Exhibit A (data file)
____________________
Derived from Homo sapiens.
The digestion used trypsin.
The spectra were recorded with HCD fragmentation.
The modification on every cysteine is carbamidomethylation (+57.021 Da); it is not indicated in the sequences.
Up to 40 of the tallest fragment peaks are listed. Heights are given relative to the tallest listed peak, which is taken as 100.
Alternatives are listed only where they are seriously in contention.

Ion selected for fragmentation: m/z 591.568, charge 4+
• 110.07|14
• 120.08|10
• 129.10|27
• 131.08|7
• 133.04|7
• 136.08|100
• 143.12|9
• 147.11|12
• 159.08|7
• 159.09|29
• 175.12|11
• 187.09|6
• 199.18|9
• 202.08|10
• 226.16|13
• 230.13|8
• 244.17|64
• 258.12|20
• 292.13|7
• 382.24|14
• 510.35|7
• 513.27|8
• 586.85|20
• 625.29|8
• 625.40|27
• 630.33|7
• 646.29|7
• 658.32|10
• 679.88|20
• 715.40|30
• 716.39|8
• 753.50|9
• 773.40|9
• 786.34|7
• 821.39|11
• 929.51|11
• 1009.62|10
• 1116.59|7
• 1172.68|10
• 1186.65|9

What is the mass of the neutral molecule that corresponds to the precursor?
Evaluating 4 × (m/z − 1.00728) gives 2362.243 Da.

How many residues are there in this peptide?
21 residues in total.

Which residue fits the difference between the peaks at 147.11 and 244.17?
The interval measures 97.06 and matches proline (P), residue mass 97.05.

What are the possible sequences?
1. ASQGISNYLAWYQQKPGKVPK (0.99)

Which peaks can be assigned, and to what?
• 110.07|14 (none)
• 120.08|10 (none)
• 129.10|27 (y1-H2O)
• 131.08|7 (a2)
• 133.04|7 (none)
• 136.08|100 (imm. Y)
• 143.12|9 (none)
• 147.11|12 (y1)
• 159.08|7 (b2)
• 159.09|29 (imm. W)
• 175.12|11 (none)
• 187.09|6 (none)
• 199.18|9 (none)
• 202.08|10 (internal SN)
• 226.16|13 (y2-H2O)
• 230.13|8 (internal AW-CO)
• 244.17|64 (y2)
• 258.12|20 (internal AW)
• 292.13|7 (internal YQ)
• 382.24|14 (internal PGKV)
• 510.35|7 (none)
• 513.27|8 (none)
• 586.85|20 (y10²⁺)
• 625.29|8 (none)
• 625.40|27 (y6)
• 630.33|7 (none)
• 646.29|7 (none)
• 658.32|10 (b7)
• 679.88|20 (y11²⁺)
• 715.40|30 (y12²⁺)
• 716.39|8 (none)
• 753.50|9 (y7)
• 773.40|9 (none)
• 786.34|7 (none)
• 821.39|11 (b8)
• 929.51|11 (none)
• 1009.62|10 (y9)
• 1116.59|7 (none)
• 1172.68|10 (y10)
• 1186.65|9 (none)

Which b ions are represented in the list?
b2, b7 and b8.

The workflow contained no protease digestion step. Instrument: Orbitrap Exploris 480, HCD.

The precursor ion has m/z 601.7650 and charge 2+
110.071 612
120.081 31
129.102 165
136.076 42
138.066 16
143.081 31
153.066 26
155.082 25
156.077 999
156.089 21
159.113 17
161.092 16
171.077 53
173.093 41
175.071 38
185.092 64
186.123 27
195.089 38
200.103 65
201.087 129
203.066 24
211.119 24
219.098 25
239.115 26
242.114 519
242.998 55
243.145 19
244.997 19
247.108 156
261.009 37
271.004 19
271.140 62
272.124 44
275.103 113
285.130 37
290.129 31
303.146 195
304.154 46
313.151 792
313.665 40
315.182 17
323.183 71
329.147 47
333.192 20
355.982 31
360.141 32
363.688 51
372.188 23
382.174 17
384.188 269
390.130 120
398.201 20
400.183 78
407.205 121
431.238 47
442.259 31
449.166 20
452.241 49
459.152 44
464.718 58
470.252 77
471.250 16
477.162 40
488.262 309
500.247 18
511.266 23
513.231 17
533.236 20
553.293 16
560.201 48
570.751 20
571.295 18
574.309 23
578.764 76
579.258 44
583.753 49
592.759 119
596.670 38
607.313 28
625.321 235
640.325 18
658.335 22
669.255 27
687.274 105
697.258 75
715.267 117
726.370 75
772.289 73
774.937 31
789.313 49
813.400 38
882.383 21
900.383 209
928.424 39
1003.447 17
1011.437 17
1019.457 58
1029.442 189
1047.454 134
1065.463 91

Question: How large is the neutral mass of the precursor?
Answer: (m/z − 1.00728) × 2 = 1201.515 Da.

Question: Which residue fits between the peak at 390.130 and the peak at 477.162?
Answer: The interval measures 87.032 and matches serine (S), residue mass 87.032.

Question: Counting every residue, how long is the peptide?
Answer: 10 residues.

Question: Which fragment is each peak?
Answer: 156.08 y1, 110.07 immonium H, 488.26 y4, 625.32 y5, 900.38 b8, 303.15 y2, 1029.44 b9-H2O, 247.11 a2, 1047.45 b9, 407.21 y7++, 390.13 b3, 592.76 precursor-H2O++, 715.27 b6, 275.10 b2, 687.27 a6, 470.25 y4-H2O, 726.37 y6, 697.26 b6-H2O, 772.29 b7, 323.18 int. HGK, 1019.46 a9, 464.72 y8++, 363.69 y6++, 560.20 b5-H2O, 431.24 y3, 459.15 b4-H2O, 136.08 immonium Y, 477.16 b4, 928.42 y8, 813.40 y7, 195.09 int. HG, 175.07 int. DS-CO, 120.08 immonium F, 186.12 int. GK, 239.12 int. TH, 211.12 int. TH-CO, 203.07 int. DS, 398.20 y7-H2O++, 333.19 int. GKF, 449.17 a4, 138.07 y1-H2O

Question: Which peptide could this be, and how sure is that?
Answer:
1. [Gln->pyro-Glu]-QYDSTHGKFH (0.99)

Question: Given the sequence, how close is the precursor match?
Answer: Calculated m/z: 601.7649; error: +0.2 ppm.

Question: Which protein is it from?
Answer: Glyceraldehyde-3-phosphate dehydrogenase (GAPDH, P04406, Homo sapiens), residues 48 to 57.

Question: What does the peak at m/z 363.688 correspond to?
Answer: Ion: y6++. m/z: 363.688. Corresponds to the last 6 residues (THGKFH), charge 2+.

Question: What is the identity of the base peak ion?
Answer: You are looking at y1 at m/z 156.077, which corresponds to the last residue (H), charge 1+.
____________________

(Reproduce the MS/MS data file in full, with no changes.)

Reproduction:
Derived from Homo sapiens.
The digestion used trypsin.
The spectra were recorded with HCD fragmentation.
The modification on every cysteine is carbamidomethylation (+57.021 Da); it is not indicated in the sequences.
Up to 40 of the tallest fragment peaks are listed. Heights are given relative to the tallest listed peak, which is taken as 100.
Alternatives are listed only where they are seriously in contention.

Ion selected for fragmentation: m/z 591.568, charge 4+
• 110.07|14
• 120.08|10
• 129.10|27
• 131.08|7
• 133.04|7
• 136.08|100
• 143.12|9
• 147.11|12
• 159.08|7
• 159.09|29
• 175.12|11
• 187.09|6
• 199.18|9
• 202.08|10
• 226.16|13
• 230.13|8
• 244.17|64
• 258.12|20
• 292.13|7
• 382.24|14
• 510.35|7
• 513.27|8
• 586.85|20
• 625.29|8
• 625.40|27
• 630.33|7
• 646.29|7
• 658.32|10
• 679.88|20
• 715.40|30
• 716.39|8
• 753.50|9
• 773.40|9
• 786.34|7
• 821.39|11
• 929.51|11
• 1009.62|10
• 1116.59|7
• 1172.68|10
• 1186.65|9

What is the mass of the neutral molecule that corresponds to the precursor?
Evaluating 4 × (m/z − 1.00728) gives 2362.243 Da.

How many residues are there in this peptide?
21 residues in total.

Which residue fits the difference between the peaks at 147.11 and 244.17?
The interval measures 97.06 and matches proline (P), residue mass 97.05.

What are the possible sequences?
1. ASQGISNYLAWYQQKPGKVPK (0.99)

Which peaks can be assigned, and to what?
• 110.07|14 (none)
• 120.08|10 (none)
• 129.10|27 (y1-H2O)
• 131.08|7 (a2)
• 133.04|7 (none)
• 136.08|100 (imm. Y)
• 143.12|9 (none)
• 147.11|12 (y1)
• 159.08|7 (b2)
• 159.09|29 (imm. W)
• 175.12|11 (none)
• 187.09|6 (none)
• 199.18|9 (none)
• 202.08|10 (internal SN)
• 226.16|13 (y2-H2O)
• 230.13|8 (internal AW-CO)
• 244.17|64 (y2)
• 258.12|20 (internal AW)
• 292.13|7 (internal YQ)
• 382.24|14 (internal PGKV)
• 510.35|7 (none)
• 513.27|8 (none)
• 586.85|20 (y10²⁺)
• 625.29|8 (none)
• 625.40|27 (y6)
• 630.33|7 (none)
• 646.29|7 (none)
• 658.32|10 (b7)
• 679.88|20 (y11²⁺)
• 715.40|30 (y12²⁺)
• 716.39|8 (none)
• 753.50|9 (y7)
• 773.40|9 (none)
• 786.34|7 (none)
• 821.39|11 (b8)
• 929.51|11 (none)
• 1009.62|10 (y9)
• 1116.59|7 (none)
• 1172.68|10 (y10)
• 1186.65|9 (none)

Which b ions are represented in the list?
b2, b7 and b8.

The workflow contained no protease digestion step. Instrument: Orbitrap Exploris 480, HCD.

The precursor ion has m/z 601.7650 and charge 2+
110.071 612
120.081 31
129.102 165
136.076 42
138.066 16
143.081 31
153.066 26
155.082 25
156.077 999
156.089 21
159.113 17
161.092 16
171.077 53
173.093 41
175.071 38
185.092 64
186.123 27
195.089 38
200.103 65
201.087 129
203.066 24
211.119 24
219.098 25
239.115 26
242.114 519
242.998 55
243.145 19
244.997 19
247.108 156
261.009 37
271.004 19
271.140 62
272.124 44
275.103 113
285.130 37
290.129 31
303.146 195
304.154 46
313.151 792
313.665 40
315.182 17
323.183 71
329.147 47
333.192 20
355.982 31
360.141 32
363.688 51
372.188 23
382.174 17
384.188 269
390.130 120
398.201 20
400.183 78
407.205 121
431.238 47
442.259 31
449.166 20
452.241 49
459.152 44
464.718 58
470.252 77
471.250 16
477.162 40
488.262 309
500.247 18
511.266 23
513.231 17
533.236 20
553.293 16
560.201 48
570.751 20
571.295 18
574.309 23
578.764 76
579.258 44
583.753 49
592.759 119
596.670 38
607.313 28
625.321 235
640.325 18
658.335 22
669.255 27
687.274 105
697.258 75
715.267 117
726.370 75
772.289 73
774.937 31
789.313 49
813.400 38
882.383 21
900.383 209
928.424 39
1003.447 17
1011.437 17
1019.457 58
1029.442 189
1047.454 134
1065.463 91

Question: How large is the neutral mass of the precursor?
Answer: (m/z − 1.00728) × 2 = 1201.515 Da.

Question: Which residue fits between the peak at 390.130 and the peak at 477.162?
Answer: The interval measures 87.032 and matches serine (S), residue mass 87.032.

Question: Counting every residue, how long is the peptide?
Answer: 10 residues.

Question: Which fragment is each peak?
Answer: 156.08 y1, 110.07 immonium H, 488.26 y4, 625.32 y5, 900.38 b8, 303.15 y2, 1029.44 b9-H2O, 247.11 a2, 1047.45 b9, 407.21 y7++, 390.13 b3, 592.76 precursor-H2O++, 715.27 b6, 275.10 b2, 687.27 a6, 470.25 y4-H2O, 726.37 y6, 697.26 b6-H2O, 772.29 b7, 323.18 int. HGK, 1019.46 a9, 464.72 y8++, 363.69 y6++, 560.20 b5-H2O, 431.24 y3, 459.15 b4-H2O, 136.08 immonium Y, 477.16 b4, 928.42 y8, 813.40 y7, 195.09 int. HG, 175.07 int. DS-CO, 120.08 immonium F, 186.12 int. GK, 239.12 int. TH, 211.12 int. TH-CO, 203.07 int. DS, 398.20 y7-H2O++, 333.19 int. GKF, 449.17 a4, 138.07 y1-H2O

Question: Which peptide could this be, and how sure is that?
Answer:
1. [Gln->pyro-Glu]-QYDSTHGKFH (0.99)

Question: Given the sequence, how close is the precursor match?
Answer: Calculated m/z: 601.7649; error: +0.2 ppm.

Question: Which protein is it from?
Answer: Glyceraldehyde-3-phosphate dehydrogenase (GAPDH, P04406, Homo sapiens), residues 48 to 57.

Question: What does the peak at m/z 363.688 correspond to?
Answer: Ion: y6++. m/z: 363.688. Corresponds to the last 6 residues (THGKFH), charge 2+.

Question: What is the identity of the base peak ion?
Answer: You are looking at y1 at m/z 156.077, which corresponds to the last residue (H), charge 1+.